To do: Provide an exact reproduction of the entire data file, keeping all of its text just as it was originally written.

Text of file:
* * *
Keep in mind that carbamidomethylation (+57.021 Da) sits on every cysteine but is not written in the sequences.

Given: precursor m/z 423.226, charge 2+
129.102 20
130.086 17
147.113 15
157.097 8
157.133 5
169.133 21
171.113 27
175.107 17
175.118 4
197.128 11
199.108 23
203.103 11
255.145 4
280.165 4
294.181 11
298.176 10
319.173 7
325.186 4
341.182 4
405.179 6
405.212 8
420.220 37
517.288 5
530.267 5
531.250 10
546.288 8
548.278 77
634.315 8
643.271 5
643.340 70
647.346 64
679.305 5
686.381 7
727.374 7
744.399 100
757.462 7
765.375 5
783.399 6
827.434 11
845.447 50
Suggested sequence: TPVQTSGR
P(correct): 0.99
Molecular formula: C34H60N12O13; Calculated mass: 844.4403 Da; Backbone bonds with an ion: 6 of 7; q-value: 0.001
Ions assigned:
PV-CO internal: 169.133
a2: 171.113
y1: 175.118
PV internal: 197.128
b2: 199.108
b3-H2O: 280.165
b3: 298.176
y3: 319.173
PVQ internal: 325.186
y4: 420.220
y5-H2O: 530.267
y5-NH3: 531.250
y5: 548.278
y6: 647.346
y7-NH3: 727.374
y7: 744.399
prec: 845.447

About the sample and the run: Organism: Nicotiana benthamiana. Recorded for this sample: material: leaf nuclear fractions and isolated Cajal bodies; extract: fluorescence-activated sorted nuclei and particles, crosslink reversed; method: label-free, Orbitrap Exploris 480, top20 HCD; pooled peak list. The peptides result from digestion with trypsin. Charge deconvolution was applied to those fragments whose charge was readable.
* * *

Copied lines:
Keep in mind that carbamidomethylation (+57.021 Da) sits on every cysteine but is not written in the sequences.

Given: precursor m/z 423.226, charge 2+
129.102 20
130.086 17
147.113 15
157.097 8
157.133 5
169.133 21
171.113 27
175.107 17
175.118 4
197.128 11
199.108 23
203.103 11
255.145 4
280.165 4
294.181 11
298.176 10
319.173 7
325.186 4
341.182 4
405.179 6
405.212 8
420.220 37
517.288 5
530.267 5
531.250 10
546.288 8
548.278 77
634.315 8
643.271 5
643.340 70
647.346 64
679.305 5
686.381 7
727.374 7
744.399 100
757.462 7
765.375 5
783.399 6
827.434 11
845.447 50
Suggested sequence: TPVQTSGR
P(correct): 0.99
Molecular formula: C34H60N12O13; Calculated mass: 844.4403 Da; Backbone bonds with an ion: 6 of 7; q-value: 0.001
Ions assigned:
PV-CO internal: 169.133
a2: 171.113
y1: 175.118
PV internal: 197.128
b2: 199.108
b3-H2O: 280.165
b3: 298.176
y3: 319.173
PVQ internal: 325.186
y4: 420.220
y5-H2O: 530.267
y5-NH3: 531.250
y5: 548.278
y6: 647.346
y7-NH3: 727.374
y7: 744.399
prec: 845.447

About the sample and the run: Organism: Nicotiana benthamiana. Recorded for this sample: material: leaf nuclear fractions and isolated Cajal bodies; extract: fluorescence-activated sorted nuclei and particles, crosslink reversed; method: label-free, Orbitrap Exploris 480, top20 HCD; pooled peak list. The peptides result from digestion with trypsin. Charge deconvolution was applied to those fragments whose charge was readable.